Cadets

Reasons for joining ROTC: Similar to Veterans, ROTC cadets tend to have a range of reasons for choosing to become involved with the military. From family influences and career opportunities, to patriotism and financial factors, the cadets interviewed had a variety of motivating factors for joining ROTC akin to those found amongst Veterans and their decisions to enlist.

  • Cadet Maria Pulido talks about the financial factor involved in her decision to join ROTC:
  • Battalion Commander Jessica Baldridge explains her reasons for becoming a part of ROTC:
Battalion Commander Baldridge (right) and Cadet Wynar shaking hands

Battalion Commander Baldridge (right) and Cadet Wynar shaking hands.

Challenges: Cadets in UNR’s ROTC program face challenges that most other non-ROTC students do not have to endure. Although the majority of university undergraduates have a minor field of study to go along with their major, many minor programs are not as demanding and time consuming as the Military Science minor that all contracted ROTC cadets are enrolled in. Cadets must not only study for their classes, both Military Science and non-military courses, but also fulfill a rigid schedule that includes early morning physical training and a host of other duties that go beyond the traditional college classroom. The busy schedule of a ROTC cadet can seem daunting to an outsider, but many cadets seemed to embrace and enjoy the hectic routine.

  • Cadet Kendra Wynar discusses the challenges of physical workouts:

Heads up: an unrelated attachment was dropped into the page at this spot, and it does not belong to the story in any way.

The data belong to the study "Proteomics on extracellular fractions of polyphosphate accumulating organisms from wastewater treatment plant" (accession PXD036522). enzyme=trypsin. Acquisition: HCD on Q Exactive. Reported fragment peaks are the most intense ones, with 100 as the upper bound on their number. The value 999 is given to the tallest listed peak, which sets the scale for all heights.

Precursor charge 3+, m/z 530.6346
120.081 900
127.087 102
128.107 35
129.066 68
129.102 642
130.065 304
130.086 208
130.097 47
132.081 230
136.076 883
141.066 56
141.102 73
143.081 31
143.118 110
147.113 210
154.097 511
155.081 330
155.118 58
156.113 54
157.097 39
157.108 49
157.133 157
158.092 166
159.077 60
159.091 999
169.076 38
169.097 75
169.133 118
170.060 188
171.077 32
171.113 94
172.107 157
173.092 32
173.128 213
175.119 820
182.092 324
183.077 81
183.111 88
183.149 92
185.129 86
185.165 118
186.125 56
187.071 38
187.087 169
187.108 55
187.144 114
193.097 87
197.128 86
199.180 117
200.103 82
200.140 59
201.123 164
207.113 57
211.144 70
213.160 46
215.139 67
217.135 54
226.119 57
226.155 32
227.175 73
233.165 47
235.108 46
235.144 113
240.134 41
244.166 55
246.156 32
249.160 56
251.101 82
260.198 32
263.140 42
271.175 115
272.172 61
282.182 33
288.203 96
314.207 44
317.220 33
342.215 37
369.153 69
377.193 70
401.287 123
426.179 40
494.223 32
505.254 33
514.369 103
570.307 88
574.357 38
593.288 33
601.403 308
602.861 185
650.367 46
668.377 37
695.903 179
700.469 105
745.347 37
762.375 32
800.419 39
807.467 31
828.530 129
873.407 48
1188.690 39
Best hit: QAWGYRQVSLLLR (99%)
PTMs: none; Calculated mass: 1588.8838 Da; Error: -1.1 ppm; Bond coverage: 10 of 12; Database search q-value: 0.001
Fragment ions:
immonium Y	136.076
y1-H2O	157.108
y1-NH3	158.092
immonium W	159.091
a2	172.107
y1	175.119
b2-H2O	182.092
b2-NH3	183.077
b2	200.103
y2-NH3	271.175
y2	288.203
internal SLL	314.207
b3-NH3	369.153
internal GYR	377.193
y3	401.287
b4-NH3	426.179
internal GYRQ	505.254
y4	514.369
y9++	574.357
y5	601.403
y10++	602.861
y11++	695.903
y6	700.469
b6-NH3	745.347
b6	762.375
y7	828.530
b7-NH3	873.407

• Cadet Macee Moreno explains her demanding daily schedule:
Cadet Moreno and Wynar with a fellow cadet at a ROTC volunteer event.

Cadet Moreno (left) and Wynar (center) with a fellow cadet at a ROTC volunteer event.

Experiences Abroad: Like other university students, ROTC cadets have opportunities to participate in studies abroad. However, the material covered in their studies abroad can be quite different when compared to non-ROTC students. ROTC offers Cultural Understanding and Language Proficiency programs (CULP) in which cadets travel to various locations around the world for the purpose of immersing themselves in foreign cultures and taking part in military training exercises. 

  • Cadet Christofer Imus shares his memories of time spent in the Republic of Georgia during a CULP exchange program:
Cadet Imus crossing a river in the Republic of Georgia.

Cadet Imus crossing a river in the Republic of Georgia.

Relationships: Similar to Veterans, ROTC cadets tend to develop tight bonds with those around them. Demanding schedules, challenges that require cooperation, and a large quantity of time spent together lead to galvanized relationships amongst cadets. 

  • Cadet Maria Pulido discusses the close friendships forged in ROTC:

    Cadet Pulido and Battalion Commander Baldridge pose with another member of ROTC.

    Cadet Pulido (left) and Battalion Commander Baldridge (center) pose with another member of ROTC.

  • Cadet Elliot Goodrich reflects on the relationships developed in ROTC:
    Cadet Goodich enjoys a ROTC BBQ.

    Cadet Goodrich (second on left) enjoys a ROTC BBQ.

    *To access the cadet interview in their entirety click here: http://sharedhistory.acs.unr.edu/omeka/